An Article From the Australian Financial Review
25 May 2021 – Angela Macdonald-Smith
A $100 million battery to be built in south-west NSW will support a $3.2 billion contract won by Shell and Edify Energy to power schools, hospitals and state government buildings for the next 10 years – in stark contrast to Canberra’s focus on gas to supply power on demand.
NSW energy minister Matt Kean said the 100-megawatt battery would provide critical “dispatchable” electricity before the closure of AGL Energy’s Liddell coal power station in 2023.
The battery will have a maximum power output of 100 MW, and capacity of 200 MWh, meaning it can run for two hours at maximum output before having to be recharged.
Edify’s 200 megawatt-hour Riverina battery will sit alongside one of Australia’s largest solar farms – Edify Energy
The plans for the Riverina Energy Storage System come just a week after the federal government committed to spend $600 million to build a new gas-fired power station in the Hunter Valley, the need for which Mr Kean and others have questioned.
Several other projects to provide electricity into the grid when it is needed are in the works in NSW, including a gas power plant that EnergyAustralia committed to build in the Shoalhaven region and other large battery projects that remain at the proposal stage.
Mr Kean said the NSW government, the second-biggest energy user in the state, is using its purchasing power to leverage new dispatchable capacity.
“This battery will help to keep the lights on and keep costs down during peak energy periods, and support more renewable energy to come online,” he said.
The lithium-ion battery is to be built and owned by Edify alongside the Darlington Point solar farm it owns with Octopus Investments, which is the largest solar farm connected into the National Electricity Market.
With a 200 megawatt-hour capacity, it is due to come online by early 2023, a few months after the power supply contract with the government starts in July 2022.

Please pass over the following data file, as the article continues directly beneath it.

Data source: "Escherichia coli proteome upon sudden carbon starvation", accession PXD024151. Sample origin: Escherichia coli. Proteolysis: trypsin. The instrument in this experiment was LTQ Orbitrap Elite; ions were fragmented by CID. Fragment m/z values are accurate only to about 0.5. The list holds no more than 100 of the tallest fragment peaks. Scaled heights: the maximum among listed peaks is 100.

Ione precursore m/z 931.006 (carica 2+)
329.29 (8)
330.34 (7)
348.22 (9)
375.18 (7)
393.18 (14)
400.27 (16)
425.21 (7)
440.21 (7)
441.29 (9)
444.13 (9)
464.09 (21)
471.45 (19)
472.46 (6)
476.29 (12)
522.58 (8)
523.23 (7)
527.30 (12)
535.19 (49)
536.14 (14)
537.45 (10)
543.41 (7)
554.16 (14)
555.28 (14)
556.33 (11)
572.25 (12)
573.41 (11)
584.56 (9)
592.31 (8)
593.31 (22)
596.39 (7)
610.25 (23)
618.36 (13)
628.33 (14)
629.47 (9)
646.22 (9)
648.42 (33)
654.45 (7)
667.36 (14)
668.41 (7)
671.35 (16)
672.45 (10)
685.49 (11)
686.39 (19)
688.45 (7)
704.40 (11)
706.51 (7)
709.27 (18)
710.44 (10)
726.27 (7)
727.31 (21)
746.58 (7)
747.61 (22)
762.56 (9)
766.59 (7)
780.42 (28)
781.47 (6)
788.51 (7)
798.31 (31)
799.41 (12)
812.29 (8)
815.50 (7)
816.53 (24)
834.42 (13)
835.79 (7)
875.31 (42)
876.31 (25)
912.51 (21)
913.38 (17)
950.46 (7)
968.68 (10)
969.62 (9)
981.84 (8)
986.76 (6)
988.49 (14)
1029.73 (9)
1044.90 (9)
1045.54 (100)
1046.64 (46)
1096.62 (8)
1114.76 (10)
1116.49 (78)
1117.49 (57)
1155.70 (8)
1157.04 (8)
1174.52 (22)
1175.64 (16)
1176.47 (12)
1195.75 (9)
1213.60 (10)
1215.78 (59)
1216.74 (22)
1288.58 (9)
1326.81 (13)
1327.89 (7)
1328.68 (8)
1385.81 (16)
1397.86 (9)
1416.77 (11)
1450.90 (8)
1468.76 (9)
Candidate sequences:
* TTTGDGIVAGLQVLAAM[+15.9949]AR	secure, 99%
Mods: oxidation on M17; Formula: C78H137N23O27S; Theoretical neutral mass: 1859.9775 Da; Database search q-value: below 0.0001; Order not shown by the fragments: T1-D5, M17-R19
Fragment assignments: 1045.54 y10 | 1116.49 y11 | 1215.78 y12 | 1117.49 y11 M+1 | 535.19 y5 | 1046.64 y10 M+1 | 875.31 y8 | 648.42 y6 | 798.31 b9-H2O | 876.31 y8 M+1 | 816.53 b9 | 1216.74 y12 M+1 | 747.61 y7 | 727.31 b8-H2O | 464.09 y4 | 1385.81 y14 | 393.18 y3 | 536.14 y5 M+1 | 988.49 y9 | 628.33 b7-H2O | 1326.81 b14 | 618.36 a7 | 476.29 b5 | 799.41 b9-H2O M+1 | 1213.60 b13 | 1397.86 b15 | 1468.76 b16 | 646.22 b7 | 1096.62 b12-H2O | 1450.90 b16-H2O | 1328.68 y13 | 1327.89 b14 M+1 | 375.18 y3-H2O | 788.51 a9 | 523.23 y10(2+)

Edify said the system will complement the growth of renewable generation in the region. Shell Energy has signed a deal to access part of the battery, amounting to 60 MW and 120 MWh of its capacity.
Edify CEO John Cole said energy storage is fast becoming a “valued capacity solution” for the National Electricity Market, noting that uncertainties in storage technology are reducing, thereby breaking down barriers to acceptance in the market.
The Manly-based company’s solar and storage portfolio involves 50 MWh of storage at the Gannawarra solar farm in Victoria as well as more than 770 MW of solar generation.
The looming shutdown of Liddell in April 2023 prompted federal Energy Minister Angus Taylor to call for private investors to commit to build 1000 MW of dispatchable power capacity by the end of April. The missed target caused Prime Minister Scott Morrison to announce $600 million of funding for a Hunter region gas-fired power station, to be built by Snowy Hydro.
Snowy CEO Paul Broad says gas power generation is needed in addition to batteries to provide electricity during prolonged droughts in wind power and after the sun has set.
Mr Taylor will tell an energy conference in Melbourne on Tuesday that gas will inevitably provide part of the answer as coal plants close down, alongside pumped hydro, increased transmission and batteries.
“Ultimately we need balance between these technologies and between intermittency and dispatchability,” the minister will say.
Greg Joiner, chief executive of Shell Energy, which has been building up a low-carbon energy supply business in the eastern states, pointed to the long-term services agreement with Edify as a model for how large energy users can access dispatchable power such as storage to complement renewables.
Construction of the battery will create up to 35 local jobs.